Field bindweed is a perennial that reproduces by seeds and rhizomes.
Vines many feet long trail over the soil and vegetation and often form dense mats.
Leaves alternate along the stem and are attached to it by a short leaf stalk or petiole.
Leaf size and shape may vary considerably; typically leaves are up to two inches long and ovate (egg-shaped) with a pair of basal lobes pointing down and/or outward.
Flowers are funnel-shaped, one-inch in diameter, white to pinkish, and borne singly on the long flower stalk.
Two small bracts (appendages) on the flower stalk, 1/2 to 2 inches below the flower, distinguish field bindweed from hedge bindweed.
Information referenced from “Field Bindweed: A Noxious Weed in Kansas,” published by the Kansas State Board of Agriculture Plant Health Division, June 1986.
Hoary cress is a perennial Forb that originated in Eurasia. It flowers from April through June, and reproduces through rhizomes and seeds.
Found in pastures, small grain fields, roadsides, ravines, meadows, and waste places, livestock will graze hoary cress, but only when better forage is unavailable. Its seed are eaten by ground-foraging birds. The foliage of hoary cress contains a substance causing irritation to mucous membranes of animals. It is only a problem when forage is in short supply.
The plant can grow up to 2 feet tall and have many white flowers with four petals, and each flower is clustered into groups.
Hoary cress is an aggressive weed that often forms large, dense stands which are difficult to eradicate or control.
Johnsongrass is an upright perennial grass, reproducing by rhizomes and seeds.
It is well adapted to compete with crop plants.
Stems reach up to 6 to 8 feet high or more, from a freely branching fiberous root system, which produces extensive rhizomes within six weeks of germination.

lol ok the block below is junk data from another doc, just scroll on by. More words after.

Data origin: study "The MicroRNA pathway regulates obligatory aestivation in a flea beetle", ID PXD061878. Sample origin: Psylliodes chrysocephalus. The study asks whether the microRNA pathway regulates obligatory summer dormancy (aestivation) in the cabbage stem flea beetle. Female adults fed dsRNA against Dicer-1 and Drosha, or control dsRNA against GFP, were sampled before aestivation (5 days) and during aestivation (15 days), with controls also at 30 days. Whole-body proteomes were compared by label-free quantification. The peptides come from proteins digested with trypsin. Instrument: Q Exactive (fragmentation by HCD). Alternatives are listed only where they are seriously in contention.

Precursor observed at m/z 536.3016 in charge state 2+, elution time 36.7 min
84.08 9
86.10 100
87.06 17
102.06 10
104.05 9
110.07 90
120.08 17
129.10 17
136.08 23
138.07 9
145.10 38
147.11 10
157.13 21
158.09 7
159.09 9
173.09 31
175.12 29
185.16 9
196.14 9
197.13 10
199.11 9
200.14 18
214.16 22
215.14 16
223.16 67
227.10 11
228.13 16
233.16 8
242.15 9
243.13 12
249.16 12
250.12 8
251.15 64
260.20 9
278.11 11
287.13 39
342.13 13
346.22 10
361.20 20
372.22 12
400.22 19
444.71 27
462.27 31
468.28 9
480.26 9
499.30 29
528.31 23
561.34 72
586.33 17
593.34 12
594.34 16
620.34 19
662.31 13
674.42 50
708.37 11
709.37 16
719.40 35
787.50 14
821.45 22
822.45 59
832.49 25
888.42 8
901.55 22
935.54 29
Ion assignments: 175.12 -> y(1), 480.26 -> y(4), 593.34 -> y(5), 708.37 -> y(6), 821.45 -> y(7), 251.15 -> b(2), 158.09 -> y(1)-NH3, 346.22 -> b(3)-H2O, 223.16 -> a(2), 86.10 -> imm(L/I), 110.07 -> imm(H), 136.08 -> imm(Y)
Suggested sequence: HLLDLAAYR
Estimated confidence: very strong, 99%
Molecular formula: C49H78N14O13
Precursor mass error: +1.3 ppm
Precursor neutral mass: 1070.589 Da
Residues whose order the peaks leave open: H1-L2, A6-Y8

The leaves alternate, simple, relatively wide and long.
Spikelets are 1-flowered, in groups of 3, in large open panicles.
The fruit is a caryopsis or grain, finely striate, reddish-brown with two knobbed rachillae extending upward from the base of the seed.
Flowers from May until frost and seeds to frost.
Information referenced from “Johnson Grass,” published by the Kansas State Board of Agriculture Plant Health Division.
Musk thistle normally requires two years to complete its life cycle (i.e. biennial or winter annual).
Occasionally, the plant completes its life cycle in one growing season (i.e. summer annual).
The typical biennial musk thistle exhibits itself the first year in the from of a rosette, a cluster of tightly packed leaves laying flat on the ground. Rosettes vary in diameter from a few inches to three feet.
Musk thistle overwinters as a rosette.
During the rosette stage (either fall or spring) musk thistle is most susceptible to chemical control.
In its second year of growth, the musk thistle plant will leave the rosette stage as its stem elongates (bolts) toward the mature, flowering plant.
Chemical control is less effective during the bolted stage and chemical susceptibility continues to decline as the plant reaches maturity.
The leaves of musk thistle are deeply lobed (segmented), hairless, and are dark green with a light green mid-rib.
A silver-gray leaf margin is characteristic of each spine-tipped lobe.
The leaf base extends down the stem to give the plant a winged appearance.
Musk thistle is the first of the Kansas thistles to bloom in the spring.
Flowering begins in mid-May and continues through early July.
Each head consists of many tightly packed rose to purple colored flowers encased in a series of spine-tipped, green bracts.
The terminal (uppermost) head is 1 1/2 - 3 inches in diameter, solitary, and generally bent over or nodding.
The mature plant is generally branched, with lower branch producing one or more heads.
Flowering begins with the terminal head and progresses downward.
Musk thistle heads are distinguished by their "powder puff" shape.
Information referenced from “Musk Thistle: A Noxious Weed in Kansas,” published by the Kansas State Board of Agriculture Plant Health Division.
The Bull Thistle is also becoming more common in Mitchell County and is a county optioned noxious weed.
Branching, erect biennial, 2 to 6 feet tall.
Long, sharp spines on the leaves at the midrib and the tips of the lobes.
Leaves are deeply lobed and hairy - there are coarse hairs on leaf tops, making leaf feel rough to the touch, and woolly hairs on the underside.
Leaf bases extend down onto stems and form spiny wings along the stems.
The shaving-brush-like blooms are usually a purplish pink-magenta flower head atop each stem.
Flower heads are “gumdrop” shaped and spines extend all around the base of the flower heads.
This plant spreads rapidly in pastures if not controlled.
This hairy, dark green perennial plant will bloom from August to September.